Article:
Interdisciplinary Review of General, Forensic, Prison and Military Psychiatry and Psychology and the related subjects of Behavior and Law with the occasional notes and comments by Michael Novakhov, M.D. (Mike Nova).
Sunday, June 16, 2013
Gray matter abnormalities in patients with narcissistic personality disorder
Publication date: Available online 15 June 2013 Source:Journal of Psychiatric Research Author(s): Lars Schulze , Isabel Dziobek , Aline Vater , Hauke R. Heekeren , Malek Bajbouj , Babette Renneberg , Isabella Heuser , Stefan Roepke Background Despite the relevance of narcissistic personality disorder (NPD) in clinical settings, there is currently no empirical data available regarding the neurobiological correlates of NPD. In the present study, we performed a voxel-based morphometric analysis to provide initial insight into local abnormalities of gray matter (GM) volume. Methods Structural brain images were obtained from patients with NPD (n = 17) and a sample of healthy controls (n = 17) matched regarding age, gender, handedness, and intelligence. Groups were compared with regard to global brain tissue volumes and local abnormalities of GM volume. Regions-of-interest analyses were calculated for the anterior insula. Results Relative to the control group, NPD patients had smaller GM volume in the left anterior insula. Independent of group, GM volume in the left anterior insula was positively related to self-reported emotional empathy. Complementary whole-brain analyses yielded smaller GM volume in fronto-paralimbic brain regions comprising the rostral and median cingulate cortex as well as dorsolateral and medial parts of the prefrontal cortex. Conclusion Here we provide the first empirical evidence for structural abnormalities in fronto-paralimbic brain regions of patients with NPD. The results are discussed in the context of NPD patients' restricted ability for emotional empathy.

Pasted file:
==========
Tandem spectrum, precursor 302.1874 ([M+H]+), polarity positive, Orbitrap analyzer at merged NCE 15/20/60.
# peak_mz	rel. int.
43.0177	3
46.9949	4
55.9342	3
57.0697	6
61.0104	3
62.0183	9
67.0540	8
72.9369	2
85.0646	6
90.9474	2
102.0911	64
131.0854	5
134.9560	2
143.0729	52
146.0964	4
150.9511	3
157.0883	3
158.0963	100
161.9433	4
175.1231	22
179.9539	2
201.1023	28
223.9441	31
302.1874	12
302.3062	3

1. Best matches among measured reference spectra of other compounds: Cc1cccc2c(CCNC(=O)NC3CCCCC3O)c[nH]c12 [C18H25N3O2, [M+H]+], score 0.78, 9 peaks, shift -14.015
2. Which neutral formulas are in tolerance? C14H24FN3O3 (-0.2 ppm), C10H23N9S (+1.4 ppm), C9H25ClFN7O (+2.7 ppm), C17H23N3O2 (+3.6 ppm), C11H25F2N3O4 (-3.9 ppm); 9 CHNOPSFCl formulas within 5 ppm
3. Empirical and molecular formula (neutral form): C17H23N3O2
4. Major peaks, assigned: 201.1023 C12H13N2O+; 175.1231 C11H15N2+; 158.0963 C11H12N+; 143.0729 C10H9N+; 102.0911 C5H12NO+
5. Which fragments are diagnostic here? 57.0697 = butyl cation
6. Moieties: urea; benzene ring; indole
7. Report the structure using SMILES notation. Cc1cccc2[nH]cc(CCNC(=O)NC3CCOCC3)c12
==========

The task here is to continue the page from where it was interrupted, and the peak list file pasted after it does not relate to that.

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SAN FRANCISCO — Girls with anorexia nervosa experienced significant improvements in anxiety symptoms after estrogen replacement therapy, according to data presented here. “[Anorexia nervosa] is a condition that can be very difficult to treat,” study researcher Madhusmita Misra, MD, MPH, pediatric endocrinologist and associate professor of pediatrics at Massachusetts General Hospital and Harvard Medical School in Boston, said during a press conference at ENDO 2013. “Anxiety is commonly seen with anorexia nervosa, and increasing anxiety and body dissatisfaction with increasing weight during recovery can impede the chances of successful recovery.”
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For the past 15 years, I’ve helped raise a thoughtful, spirited young woman who is not my biological or adopted daughter. So, am I a “real” father? I’ve wrestled with that question, and Father’s Day always brings it into sharp relief.